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A Voice for Private Physicians Since 1943

R.I.P. Marilyn M. Singleton, M.D., J.D. – Valiant Champion of Medical Freedom

Today we have some very difficult news to share.

Marilyn M. Singleton, MD, JD, a longtime member of the AAPS family, a true heroine of American medicine, and valiant defender of the patient-physician relationship, passed away last night. She was the model of what physicians should strive to be, both in and out of the exam room. Please extend your prayers to her husband Dan, who was frequently by her side helping throughout her many endeavors, as he grieves the sudden loss of his wife.

Dr. Singleton was a brilliant writer, engaging podcaster, generous friend, and trusted advisor. She inspired many with her remarkably unique talents as both an accomplished physician and a top-notch attorney, all from highest-ranking programs including residencies at UCSF (surgery) and Harvard (anesthesia). Marilyn set an exceptionally high standard of achievement that others can only strive toward. 

Dr. Singleton served AAPS in numerous capacities over the last decade, including President and member of the board of directors. She was also a prolific author of AAPS op-eds, feature articles in the Journal of American Physicians and Surgeons, and analysis of healthcare-related legislation. 

Presciently, in a June 2019 President’s letter titled, “Can We Trust the Government with Our Medical Care?,” Dr. Singleton, quoting Daniel Webster, wrote: 

“Good intentions will always be pleaded, for every assumption of power; but they cannot justify it…. It is hardly too strong to say, that the Constitution was made to guard the people against the dangers of good intention, real or pretended.” Given the government’s track record, even the most jaded bureaucrat cannot justify such betrayals of patients’ rights and the public trust.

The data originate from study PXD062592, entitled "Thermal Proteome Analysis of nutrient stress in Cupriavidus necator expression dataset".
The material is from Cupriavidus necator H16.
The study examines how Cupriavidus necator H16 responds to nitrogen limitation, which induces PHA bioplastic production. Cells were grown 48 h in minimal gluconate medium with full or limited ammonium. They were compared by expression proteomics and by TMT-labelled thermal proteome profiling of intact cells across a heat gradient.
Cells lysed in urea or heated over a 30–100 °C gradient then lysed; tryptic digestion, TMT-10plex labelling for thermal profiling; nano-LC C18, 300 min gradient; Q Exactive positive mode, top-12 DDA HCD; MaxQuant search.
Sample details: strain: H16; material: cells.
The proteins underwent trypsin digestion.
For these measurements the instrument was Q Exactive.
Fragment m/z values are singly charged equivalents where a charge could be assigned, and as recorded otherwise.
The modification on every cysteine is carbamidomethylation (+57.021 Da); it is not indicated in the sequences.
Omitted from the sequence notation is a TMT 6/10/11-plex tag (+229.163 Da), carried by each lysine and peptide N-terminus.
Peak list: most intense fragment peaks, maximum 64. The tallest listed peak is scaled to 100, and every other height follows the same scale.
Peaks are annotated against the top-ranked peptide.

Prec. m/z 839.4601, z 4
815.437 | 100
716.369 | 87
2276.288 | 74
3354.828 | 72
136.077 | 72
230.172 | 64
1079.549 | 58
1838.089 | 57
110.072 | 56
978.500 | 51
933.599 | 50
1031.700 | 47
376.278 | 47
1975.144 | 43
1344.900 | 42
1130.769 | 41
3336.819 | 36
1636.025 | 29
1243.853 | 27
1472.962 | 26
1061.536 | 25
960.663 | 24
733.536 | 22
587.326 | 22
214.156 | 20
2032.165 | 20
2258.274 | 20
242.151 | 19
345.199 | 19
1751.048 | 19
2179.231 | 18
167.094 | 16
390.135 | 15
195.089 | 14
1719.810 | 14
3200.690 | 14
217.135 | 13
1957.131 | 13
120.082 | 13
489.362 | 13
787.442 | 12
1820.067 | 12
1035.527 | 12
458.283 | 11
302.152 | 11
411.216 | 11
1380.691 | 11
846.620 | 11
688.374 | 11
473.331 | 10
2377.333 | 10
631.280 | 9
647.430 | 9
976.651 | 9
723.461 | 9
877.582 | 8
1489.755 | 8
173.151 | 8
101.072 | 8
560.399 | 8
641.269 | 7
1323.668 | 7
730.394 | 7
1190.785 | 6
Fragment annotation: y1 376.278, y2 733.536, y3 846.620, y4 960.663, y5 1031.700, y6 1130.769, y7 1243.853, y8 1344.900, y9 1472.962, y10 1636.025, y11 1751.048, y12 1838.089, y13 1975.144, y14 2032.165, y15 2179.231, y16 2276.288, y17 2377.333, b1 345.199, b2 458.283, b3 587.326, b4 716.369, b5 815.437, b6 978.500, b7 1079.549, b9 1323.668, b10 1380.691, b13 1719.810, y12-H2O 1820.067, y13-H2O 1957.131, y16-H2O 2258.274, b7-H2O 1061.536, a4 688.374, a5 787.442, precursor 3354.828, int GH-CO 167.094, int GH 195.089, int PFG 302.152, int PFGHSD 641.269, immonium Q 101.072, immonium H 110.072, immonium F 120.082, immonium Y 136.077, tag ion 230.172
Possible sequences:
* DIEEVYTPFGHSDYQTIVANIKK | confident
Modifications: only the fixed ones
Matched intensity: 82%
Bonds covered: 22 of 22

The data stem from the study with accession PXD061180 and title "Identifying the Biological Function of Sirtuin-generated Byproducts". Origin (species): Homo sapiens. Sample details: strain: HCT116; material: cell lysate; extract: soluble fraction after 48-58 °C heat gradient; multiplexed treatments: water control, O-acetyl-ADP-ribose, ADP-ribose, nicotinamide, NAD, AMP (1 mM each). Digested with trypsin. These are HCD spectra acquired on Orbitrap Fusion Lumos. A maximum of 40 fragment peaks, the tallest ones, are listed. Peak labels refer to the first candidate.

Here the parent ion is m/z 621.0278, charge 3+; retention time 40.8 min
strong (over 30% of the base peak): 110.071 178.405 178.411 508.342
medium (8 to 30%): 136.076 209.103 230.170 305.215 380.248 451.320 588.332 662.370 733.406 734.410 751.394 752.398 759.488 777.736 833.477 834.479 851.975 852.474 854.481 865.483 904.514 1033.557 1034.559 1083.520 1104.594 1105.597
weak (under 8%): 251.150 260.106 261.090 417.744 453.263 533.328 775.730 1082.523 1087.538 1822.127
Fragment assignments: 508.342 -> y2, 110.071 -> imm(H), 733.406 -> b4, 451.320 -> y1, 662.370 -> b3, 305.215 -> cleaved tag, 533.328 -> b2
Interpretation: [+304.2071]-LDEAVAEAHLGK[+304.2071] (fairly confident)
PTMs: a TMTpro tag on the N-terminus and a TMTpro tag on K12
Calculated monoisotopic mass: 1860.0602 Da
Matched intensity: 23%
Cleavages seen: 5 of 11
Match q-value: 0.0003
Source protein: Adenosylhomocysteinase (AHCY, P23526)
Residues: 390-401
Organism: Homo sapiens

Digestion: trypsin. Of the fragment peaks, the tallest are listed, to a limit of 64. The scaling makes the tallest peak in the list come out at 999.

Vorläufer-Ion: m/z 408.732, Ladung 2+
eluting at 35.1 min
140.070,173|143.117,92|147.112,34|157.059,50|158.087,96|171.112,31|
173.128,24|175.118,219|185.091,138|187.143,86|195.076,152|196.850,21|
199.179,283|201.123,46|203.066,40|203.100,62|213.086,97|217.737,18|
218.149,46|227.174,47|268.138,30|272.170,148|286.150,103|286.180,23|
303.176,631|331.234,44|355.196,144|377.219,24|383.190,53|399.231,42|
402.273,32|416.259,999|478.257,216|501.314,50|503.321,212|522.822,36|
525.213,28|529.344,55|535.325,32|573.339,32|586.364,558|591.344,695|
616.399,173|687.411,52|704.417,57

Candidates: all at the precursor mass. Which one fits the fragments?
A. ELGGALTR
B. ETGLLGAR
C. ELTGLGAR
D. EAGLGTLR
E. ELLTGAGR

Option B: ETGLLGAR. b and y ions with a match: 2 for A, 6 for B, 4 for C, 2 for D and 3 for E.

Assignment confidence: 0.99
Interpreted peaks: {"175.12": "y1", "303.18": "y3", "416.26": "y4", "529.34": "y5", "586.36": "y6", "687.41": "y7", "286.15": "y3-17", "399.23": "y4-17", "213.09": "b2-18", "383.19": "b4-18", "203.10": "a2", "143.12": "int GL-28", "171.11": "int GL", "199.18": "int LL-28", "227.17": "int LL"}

In recent years, she conducted numerous interviews with physician leaders in her America Out Loud Pulse podcast. She also served as a visiting fellow of Do No Harm, in which capacity she was interviewed by Tucker Carlson and was published in the Washington Post explaining the dangers of “implicit bias” training in medicine.

She was also a current member of the board of the American Health Legal Foundation and volunteer behind the scenes in guiding, reviewing, and contributing her expertise to our legal initiatives.

Dr. Singleton (center) with husband Dan Brown (standing to her right) and Hillsdale President Larry Arnn (seated at left) at AAPS 75th Annual Meeting in October 2018

President during our 75th year, Dr. Singleton came up with the theme for our anniversary commemorations, “Great Physicians, Like Diamonds, Are Forever.”  That sentiment embodies no one better than herself. 

In the following clip from her welcome address at our 75th annual meeting, Dr. Singleton honors physicians who served as mentors to her (she was a third-generation physician) and shares thoughts on the role physicians must serve as pillars of society.  

We were blessed to have known and worked with Marilyn, who was also unforgettably charming on a personal level. She leaves us with a legacy of her work that is unparalleled in her commitment to ethical medicine and law.

Marilyn courageously led during our times of crisis, and we are forever grateful for her untiring commitment to medical excellence for patients. We will carry forward her work for the benefit of future generations of medical students and patients, as we know she would want us to do. 

Thank you, Marilyn, you are missed but will never be forgotten. We are confident that you are continuing to care for others in the better place to which you have departed.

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